The pandemic highlights and exacerbates the challenges women and girls confront in obtaining basic menstrual products and education. One nonprofit working to address this situation is Days for Girls.
Shoppers scrambling for last minute gift purchases might notice a disturbing pattern: Items targeting female consumers are often more expensive than similar products and services marketed towards men—a phenomenon often referred to as the “pink tax.”
Oluna is a clothing company that donates a year’s worth of period products for each pair of pants sold.
Scotland recently became the first nation in the world to mandate all period products in the country will be free for anyone who needs them.
Jennifer Weiss-Wolf, menstrual equity expert and founder of Period Equity, discusses the historic nature of Scotland’s new law; how it’s going to work, in practice; how we might model it in the U.S.; and how COVID is affecting menstrual equity here in the States.
The devastating crisis of COVID-19 is impacting adolescent girls through unprecedented school dropouts and learning losses, compromised health care and a lack of vital resources such as menstrual supplies. So 12-year-old Patience and 13-year-old Kashish set out to tackle this issue in Uganda.
These six young period activists take on school administrators and state legislators in their fight for menstrual equality. Here are some lessons they’ve learned in the field.
A lawsuit was filed on behalf of an eleven-year-old with Down syndrome that challenges her expulsion from a federally-funded afterschool program in Austin, Texas. Why? Because she began to menstruate.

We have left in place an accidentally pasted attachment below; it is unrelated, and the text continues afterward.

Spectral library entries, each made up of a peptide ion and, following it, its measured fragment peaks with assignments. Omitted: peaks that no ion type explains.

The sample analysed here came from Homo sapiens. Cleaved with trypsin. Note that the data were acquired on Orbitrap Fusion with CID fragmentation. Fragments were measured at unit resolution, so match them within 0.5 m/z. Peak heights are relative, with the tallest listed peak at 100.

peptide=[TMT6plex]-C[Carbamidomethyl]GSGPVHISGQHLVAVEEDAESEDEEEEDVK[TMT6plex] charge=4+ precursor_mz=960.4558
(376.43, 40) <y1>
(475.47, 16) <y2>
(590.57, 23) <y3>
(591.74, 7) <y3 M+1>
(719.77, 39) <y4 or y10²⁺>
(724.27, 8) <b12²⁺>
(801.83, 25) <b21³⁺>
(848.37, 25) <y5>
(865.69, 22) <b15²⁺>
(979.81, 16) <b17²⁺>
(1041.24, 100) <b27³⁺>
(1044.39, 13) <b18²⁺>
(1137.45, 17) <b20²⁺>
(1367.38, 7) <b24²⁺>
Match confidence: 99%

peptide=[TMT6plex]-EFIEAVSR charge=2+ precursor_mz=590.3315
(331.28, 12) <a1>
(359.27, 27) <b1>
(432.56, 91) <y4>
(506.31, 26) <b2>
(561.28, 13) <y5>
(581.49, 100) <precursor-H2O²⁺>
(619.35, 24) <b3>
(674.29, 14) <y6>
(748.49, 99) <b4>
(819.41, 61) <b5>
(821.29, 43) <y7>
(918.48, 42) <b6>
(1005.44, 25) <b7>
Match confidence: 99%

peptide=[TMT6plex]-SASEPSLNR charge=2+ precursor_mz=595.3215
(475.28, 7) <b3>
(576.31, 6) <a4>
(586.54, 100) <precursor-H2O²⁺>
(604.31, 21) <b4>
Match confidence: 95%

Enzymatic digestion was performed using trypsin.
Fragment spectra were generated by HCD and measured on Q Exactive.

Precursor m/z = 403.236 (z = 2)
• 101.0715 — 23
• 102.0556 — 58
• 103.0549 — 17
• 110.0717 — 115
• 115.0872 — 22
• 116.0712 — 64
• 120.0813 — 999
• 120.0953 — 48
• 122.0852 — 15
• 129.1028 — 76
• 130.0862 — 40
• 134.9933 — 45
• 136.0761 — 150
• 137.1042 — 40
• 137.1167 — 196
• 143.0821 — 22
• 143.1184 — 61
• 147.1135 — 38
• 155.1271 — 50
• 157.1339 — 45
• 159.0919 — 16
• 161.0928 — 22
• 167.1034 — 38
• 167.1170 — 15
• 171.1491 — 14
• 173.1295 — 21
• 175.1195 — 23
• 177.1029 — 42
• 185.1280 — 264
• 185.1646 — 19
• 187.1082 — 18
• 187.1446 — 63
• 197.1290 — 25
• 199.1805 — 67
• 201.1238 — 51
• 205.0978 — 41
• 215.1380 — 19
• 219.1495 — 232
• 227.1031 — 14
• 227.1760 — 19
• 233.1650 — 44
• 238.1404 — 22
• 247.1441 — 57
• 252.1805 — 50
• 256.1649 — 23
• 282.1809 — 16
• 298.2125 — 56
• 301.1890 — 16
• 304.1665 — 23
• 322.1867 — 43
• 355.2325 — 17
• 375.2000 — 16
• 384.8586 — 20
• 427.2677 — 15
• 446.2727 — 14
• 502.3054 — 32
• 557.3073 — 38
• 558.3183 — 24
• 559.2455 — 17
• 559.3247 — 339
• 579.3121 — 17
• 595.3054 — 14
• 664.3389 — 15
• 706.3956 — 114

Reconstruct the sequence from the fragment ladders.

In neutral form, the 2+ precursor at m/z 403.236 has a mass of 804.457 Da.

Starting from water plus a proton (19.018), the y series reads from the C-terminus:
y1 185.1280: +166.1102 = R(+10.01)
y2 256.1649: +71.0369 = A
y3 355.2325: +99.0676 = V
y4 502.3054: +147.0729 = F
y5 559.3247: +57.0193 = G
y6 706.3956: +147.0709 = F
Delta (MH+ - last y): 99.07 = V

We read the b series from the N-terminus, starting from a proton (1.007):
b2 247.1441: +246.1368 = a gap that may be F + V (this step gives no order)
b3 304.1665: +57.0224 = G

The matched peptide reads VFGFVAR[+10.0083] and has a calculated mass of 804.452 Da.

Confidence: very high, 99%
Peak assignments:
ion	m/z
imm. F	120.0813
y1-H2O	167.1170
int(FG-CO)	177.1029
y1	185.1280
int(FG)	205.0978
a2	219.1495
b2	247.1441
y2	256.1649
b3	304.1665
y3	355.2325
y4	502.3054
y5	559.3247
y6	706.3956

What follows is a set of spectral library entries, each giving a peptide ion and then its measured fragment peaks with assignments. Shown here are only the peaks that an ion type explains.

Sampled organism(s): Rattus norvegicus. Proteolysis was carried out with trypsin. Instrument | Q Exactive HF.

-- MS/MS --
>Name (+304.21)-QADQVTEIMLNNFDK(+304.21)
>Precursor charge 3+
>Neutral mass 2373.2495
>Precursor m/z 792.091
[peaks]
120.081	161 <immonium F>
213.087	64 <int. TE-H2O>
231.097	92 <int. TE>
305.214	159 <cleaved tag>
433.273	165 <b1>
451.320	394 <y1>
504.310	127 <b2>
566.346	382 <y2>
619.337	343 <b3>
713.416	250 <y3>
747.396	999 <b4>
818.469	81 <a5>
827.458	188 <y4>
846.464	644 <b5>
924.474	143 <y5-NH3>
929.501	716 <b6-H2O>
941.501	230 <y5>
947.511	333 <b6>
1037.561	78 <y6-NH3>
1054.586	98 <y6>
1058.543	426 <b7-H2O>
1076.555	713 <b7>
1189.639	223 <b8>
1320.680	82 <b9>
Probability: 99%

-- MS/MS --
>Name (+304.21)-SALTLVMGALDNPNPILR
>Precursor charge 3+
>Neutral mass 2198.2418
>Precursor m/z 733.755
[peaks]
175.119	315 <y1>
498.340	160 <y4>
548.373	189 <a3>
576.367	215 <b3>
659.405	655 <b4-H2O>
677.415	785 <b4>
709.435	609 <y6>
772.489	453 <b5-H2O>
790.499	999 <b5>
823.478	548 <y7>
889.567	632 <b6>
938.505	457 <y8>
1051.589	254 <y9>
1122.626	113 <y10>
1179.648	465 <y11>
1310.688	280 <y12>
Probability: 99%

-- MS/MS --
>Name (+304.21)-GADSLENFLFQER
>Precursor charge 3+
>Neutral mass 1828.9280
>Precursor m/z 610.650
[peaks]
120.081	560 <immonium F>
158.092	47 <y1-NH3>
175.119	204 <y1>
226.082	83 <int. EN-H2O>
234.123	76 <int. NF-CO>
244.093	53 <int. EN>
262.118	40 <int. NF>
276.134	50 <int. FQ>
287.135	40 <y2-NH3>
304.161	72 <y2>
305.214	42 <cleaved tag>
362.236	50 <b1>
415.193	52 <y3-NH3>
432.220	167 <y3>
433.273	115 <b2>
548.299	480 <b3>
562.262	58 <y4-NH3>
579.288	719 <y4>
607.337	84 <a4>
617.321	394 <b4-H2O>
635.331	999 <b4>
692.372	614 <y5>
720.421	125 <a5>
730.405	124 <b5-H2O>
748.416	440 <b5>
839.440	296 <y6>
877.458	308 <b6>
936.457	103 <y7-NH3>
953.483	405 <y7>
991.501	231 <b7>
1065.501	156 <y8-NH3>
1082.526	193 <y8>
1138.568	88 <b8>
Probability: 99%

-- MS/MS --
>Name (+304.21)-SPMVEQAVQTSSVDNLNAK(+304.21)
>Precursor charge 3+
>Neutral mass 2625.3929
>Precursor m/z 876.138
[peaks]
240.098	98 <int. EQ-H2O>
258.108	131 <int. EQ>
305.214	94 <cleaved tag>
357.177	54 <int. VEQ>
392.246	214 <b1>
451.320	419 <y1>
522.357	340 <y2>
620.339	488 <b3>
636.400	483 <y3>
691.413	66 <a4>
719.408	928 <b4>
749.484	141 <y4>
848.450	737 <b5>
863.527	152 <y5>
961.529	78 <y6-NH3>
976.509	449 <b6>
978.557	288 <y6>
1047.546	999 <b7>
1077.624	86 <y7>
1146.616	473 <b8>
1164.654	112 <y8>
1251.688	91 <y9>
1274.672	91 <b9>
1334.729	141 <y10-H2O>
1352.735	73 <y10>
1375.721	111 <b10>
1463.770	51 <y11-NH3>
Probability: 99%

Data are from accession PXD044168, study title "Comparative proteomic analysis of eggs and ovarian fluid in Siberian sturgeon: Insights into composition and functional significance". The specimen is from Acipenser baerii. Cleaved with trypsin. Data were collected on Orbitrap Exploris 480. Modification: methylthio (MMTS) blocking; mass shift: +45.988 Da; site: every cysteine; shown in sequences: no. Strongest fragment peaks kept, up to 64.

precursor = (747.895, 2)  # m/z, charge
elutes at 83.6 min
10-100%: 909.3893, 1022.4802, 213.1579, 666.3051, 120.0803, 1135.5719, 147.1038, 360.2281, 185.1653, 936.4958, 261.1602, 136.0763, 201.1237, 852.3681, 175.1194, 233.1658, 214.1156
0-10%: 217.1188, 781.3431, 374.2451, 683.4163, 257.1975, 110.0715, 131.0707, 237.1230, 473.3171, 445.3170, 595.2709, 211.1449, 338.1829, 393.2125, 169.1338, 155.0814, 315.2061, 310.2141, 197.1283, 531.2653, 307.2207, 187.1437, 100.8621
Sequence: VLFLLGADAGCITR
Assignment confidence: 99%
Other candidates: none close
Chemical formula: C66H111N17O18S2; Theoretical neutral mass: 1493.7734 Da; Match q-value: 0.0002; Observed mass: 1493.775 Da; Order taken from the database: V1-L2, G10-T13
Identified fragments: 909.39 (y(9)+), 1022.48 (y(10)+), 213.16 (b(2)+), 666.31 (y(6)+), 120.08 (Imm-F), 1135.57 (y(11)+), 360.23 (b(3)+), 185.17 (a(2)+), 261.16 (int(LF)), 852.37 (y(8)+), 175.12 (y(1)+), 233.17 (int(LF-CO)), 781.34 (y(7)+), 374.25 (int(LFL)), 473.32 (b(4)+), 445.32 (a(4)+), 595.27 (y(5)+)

The young girl’s lawsuit—and her demand that menstruation be considered under Title IX of the Educational Amendments of 1972—has the potential to break new ground.
This year’s law school bar examination, in particular, is high stress and high stakes. Nearly 3,000 lawyers, law professors and recent graduates are demanding a clear, consistent statement that authorizes people to carry and use their own menstrual products while taking the bar exam in every state.
Through a brand-new website, the team behind #PeriodFutures decided to take action in the hopes of tackling the many challenges that riddle the menstrual health industry—from access, affordability and sustainability, to education and stigma.
Two determined Astoria high school juniors have convinced the New York Department of Education to distribute menstrual products at school food-distribution sites during the coronavirus crisis.